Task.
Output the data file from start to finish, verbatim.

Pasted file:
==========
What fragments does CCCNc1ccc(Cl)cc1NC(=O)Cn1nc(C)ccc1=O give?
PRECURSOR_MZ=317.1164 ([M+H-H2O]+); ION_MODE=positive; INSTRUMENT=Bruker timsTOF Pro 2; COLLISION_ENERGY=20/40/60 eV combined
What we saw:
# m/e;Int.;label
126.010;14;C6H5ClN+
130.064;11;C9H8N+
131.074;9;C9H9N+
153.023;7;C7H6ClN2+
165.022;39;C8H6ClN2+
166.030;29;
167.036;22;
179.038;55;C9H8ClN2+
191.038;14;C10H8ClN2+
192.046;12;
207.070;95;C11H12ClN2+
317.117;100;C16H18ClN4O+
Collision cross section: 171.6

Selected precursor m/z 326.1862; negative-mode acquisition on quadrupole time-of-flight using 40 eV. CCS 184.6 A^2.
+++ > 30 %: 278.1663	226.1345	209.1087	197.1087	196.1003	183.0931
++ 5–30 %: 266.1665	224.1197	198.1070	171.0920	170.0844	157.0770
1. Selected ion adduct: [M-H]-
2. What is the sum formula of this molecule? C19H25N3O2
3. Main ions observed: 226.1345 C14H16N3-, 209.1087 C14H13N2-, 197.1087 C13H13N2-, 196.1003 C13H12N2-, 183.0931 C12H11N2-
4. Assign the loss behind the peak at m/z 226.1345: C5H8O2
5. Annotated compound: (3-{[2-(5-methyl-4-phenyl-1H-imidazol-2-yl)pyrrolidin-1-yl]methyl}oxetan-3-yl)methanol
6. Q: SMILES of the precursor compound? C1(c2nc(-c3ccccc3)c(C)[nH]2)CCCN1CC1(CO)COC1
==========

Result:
What fragments does CCCNc1ccc(Cl)cc1NC(=O)Cn1nc(C)ccc1=O give?
PRECURSOR_MZ=317.1164 ([M+H-H2O]+); ION_MODE=positive; INSTRUMENT=Bruker timsTOF Pro 2; COLLISION_ENERGY=20/40/60 eV combined
What we saw:
# m/e;Int.;label
126.010;14;C6H5ClN+
130.064;11;C9H8N+
131.074;9;C9H9N+
153.023;7;C7H6ClN2+
165.022;39;C8H6ClN2+
166.030;29;
167.036;22;
179.038;55;C9H8ClN2+
191.038;14;C10H8ClN2+
192.046;12;
207.070;95;C11H12ClN2+
317.117;100;C16H18ClN4O+
Collision cross section: 171.6

Selected precursor m/z 326.1862; negative-mode acquisition on quadrupole time-of-flight using 40 eV. CCS 184.6 A^2.
+++ > 30 %: 278.1663	226.1345	209.1087	197.1087	196.1003	183.0931
++ 5–30 %: 266.1665	224.1197	198.1070	171.0920	170.0844	157.0770
1. Selected ion adduct: [M-H]-
2. What is the sum formula of this molecule? C19H25N3O2
3. Main ions observed: 226.1345 C14H16N3-, 209.1087 C14H13N2-, 197.1087 C13H13N2-, 196.1003 C13H12N2-, 183.0931 C12H11N2-
4. Assign the loss behind the peak at m/z 226.1345: C5H8O2
5. Annotated compound: (3-{[2-(5-methyl-4-phenyl-1H-imidazol-2-yl)pyrrolidin-1-yl]methyl}oxetan-3-yl)methanol
6. Q: SMILES of the precursor compound? C1(c2nc(-c3ccccc3)c(C)[nH]2)CCCN1CC1(CO)COC1